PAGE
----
NYSCF – Druckenmiller Fellowship Awards
NYSCF invites applications from postdoctoral fellows at institutions within New York, New Jersey, and Connecticut to support research that will explore the basic biology, translational applications, and therapeutic potential of stem cells derived from humans and model organisms. The main goal of this initiative is to foster research that will advance the understanding and application of stem cells for the treatment of human disease. NYSCF is especially eager to support researchers who are early in their postdoctoral career, and we strongly encourage them to apply.
NYSCF encourages applications focused on basic, pre-clinical, and/or translational studies in stem cell research including technology development, disease modeling, drug discovery, and therapeutics. Applicants studying induced pluripotent stem cells, human embryonic stem cells, and differentiated cells derived from them are particularly encouraged to apply.
The fellowship provides an annual stipend of $58,500 (plus $2,500 for computer and travel expenses). Fellowships will be awarded for up to 2 years with the possibility of a 3rd year of funding pending satisfactory progress. The fellowship does not provide institutional overhead.
To be eligible, candidates must:
• Have completed one or more of the following degrees or its equivalent: MD, PhD and / or DPhil
• Be working under the guidance of a qualified faculty member at an academic institution in New York, New Jersey, or Connecticut.
Applicants who are committed at 100% effort to existing fellowships that last beyond June 1, 2022 will not be considered.
NYSCF is committed to fostering diversity, equity, inclusion, and belonging (DEIB) in STEM. Overcoming the impact of systematic racism, sexism, and other discrimination that has systematically marginalized certain groups from STEM research is critical for a productive, innovative scientific community. NYSCF strongly encourages applications from scientists of all ethnicities, cultures, religions, nationalities, abilities and disabilities, sexes, gender identities, sexual orientations, geographic locations, and socioeconomic statuses. New this year, we invite applicants to (optionally) self-identify as part of any systematically marginalized groups in STEM and to describe how this identity may have impacted their scientific career, to help us stay true to our commitment to increasing diversity in applicants and awardees and accounting for any undue adversity they may have faced. We also now require applicants to demonstrate their commitment to DEIB by describing any efforts or activities they are involved in that support DEIB in their own labs, institutes, or the broader STEM field.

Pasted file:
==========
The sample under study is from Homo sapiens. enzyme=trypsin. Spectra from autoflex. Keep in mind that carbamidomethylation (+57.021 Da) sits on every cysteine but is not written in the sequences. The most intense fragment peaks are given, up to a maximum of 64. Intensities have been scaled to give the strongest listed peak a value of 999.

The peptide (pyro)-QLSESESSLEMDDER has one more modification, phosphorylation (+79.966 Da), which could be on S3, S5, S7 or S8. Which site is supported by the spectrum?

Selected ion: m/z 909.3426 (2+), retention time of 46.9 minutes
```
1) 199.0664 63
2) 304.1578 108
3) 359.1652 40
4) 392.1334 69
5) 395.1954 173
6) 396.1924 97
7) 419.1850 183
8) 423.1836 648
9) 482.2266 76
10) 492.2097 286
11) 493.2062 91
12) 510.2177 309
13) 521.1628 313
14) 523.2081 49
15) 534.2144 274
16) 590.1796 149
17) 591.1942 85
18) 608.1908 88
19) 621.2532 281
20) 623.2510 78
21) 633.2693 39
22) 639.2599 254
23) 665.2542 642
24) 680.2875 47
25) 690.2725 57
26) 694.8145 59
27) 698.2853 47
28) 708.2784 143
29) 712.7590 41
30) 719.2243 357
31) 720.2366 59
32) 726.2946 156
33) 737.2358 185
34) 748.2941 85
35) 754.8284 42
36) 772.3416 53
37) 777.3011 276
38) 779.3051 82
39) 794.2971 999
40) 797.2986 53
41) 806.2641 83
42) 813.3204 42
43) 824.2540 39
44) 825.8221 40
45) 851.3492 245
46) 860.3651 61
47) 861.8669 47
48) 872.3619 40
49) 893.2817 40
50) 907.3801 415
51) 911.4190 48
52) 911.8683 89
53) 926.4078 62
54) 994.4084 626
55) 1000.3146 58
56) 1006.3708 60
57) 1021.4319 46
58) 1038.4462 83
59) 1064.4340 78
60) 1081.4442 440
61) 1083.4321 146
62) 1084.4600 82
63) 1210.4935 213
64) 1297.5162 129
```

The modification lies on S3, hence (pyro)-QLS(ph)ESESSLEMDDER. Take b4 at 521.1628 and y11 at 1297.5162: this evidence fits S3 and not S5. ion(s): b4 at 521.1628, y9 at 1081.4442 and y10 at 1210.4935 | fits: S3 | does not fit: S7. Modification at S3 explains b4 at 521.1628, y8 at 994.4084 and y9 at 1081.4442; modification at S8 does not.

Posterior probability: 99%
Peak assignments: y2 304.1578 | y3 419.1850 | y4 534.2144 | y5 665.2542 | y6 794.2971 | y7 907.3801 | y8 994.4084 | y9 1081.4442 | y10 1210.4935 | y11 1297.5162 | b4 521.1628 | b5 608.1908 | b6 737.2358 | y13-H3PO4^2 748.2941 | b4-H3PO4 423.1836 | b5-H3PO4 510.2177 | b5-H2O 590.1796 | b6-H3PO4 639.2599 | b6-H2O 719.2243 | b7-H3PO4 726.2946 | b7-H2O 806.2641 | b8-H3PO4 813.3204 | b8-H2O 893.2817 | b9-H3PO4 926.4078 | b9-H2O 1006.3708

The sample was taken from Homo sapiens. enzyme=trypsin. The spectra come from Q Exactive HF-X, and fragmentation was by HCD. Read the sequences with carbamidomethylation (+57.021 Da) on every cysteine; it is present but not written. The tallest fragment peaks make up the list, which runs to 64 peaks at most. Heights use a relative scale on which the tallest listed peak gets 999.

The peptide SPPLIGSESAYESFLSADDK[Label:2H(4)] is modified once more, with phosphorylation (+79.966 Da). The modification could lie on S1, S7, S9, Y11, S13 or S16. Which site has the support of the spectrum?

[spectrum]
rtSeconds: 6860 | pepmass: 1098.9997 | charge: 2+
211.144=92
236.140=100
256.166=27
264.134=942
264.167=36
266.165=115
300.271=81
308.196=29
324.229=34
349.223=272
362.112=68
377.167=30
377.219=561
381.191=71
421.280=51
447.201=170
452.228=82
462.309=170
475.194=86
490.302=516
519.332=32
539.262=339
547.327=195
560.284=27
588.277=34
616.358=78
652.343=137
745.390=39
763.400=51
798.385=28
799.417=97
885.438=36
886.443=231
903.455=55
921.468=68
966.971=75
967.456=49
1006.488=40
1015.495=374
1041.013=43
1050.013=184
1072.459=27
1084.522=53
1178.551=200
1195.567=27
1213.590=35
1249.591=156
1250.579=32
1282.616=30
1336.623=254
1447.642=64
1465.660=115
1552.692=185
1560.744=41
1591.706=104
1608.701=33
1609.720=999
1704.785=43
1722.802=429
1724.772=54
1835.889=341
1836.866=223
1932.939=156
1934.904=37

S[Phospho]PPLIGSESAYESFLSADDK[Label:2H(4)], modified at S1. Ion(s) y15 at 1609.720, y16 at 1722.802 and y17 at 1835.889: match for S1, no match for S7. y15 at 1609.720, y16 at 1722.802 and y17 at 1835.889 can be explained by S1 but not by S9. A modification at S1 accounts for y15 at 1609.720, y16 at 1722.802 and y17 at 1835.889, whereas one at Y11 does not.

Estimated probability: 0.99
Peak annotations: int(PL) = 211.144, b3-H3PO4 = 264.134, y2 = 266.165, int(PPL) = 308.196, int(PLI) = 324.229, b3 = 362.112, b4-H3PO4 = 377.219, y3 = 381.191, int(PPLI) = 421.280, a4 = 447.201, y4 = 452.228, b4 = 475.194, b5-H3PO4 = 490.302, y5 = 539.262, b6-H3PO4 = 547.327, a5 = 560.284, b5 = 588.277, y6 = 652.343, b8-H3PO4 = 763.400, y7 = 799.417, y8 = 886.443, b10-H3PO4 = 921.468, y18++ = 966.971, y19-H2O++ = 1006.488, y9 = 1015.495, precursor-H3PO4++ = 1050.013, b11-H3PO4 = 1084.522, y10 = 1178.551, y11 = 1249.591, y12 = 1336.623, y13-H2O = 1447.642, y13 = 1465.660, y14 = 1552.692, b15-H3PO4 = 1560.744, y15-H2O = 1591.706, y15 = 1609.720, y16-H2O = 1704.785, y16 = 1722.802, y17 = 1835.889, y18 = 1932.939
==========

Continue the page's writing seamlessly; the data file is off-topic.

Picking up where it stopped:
Additionally, to help benchmark the state of gender equity in research institutions worldwide, we require all applicants to our grant programs to complete the Institutional Report Card for Gender Equity. The data submitted will not impact how your application is evaluated, but the report card must be submitted for the application to be considered complete. Details can be found under Report Card in the FAQ.
Does the 7-page limit include figures and references?
Figures are included in the 7-page limit, references are not. Figures should be placed throughout your proposal. Any pages after the 7-page mark (before references) will be deleted from your application.
What size margins and font should I use?
No less than ½ inch and no less than 11pt font, Arial or Times New Roman.
How much information do you need for “current funding sources”?
Please upload details of your current and pending support. Please include sources, project titles, dates of project period, amounts, statuses and major goals of project. Candidates who are committed at 100% effort to existing fellowships that last beyond June 1, 2022 will not be considered.
How should the letter of reference and mentor plan be submitted?
You should use the online grants management system to input names and contact information for your reference and faculty sponsor. You will be asked to enter the respective email address into the “Faculty Sponsor Mentor Plan” and “Letter of Reference” box in the system. Once you have done this, you will be prompted to send him or her an email through the system requesting the letter of reference by clicking the “compose email” button. In addition to the email sent by you, a second auto-generated email will also be sent through the system to your reference and faculty sponsor with instructions and a link to upload the document.
Does the letter and mentor plan need to be received by the closing date?
Yes, to guarantee these documents are included in your application, you will need to make sure your they are submitted through the online system by the RFA closing date and time.
Does the IWISE Report Card need to be received by the closing date?
Yes. If the report card has not be submitted, your application will not be put forward for consideration.
Is there a word or page limit for the “Response to Previous Review Committee Comments”?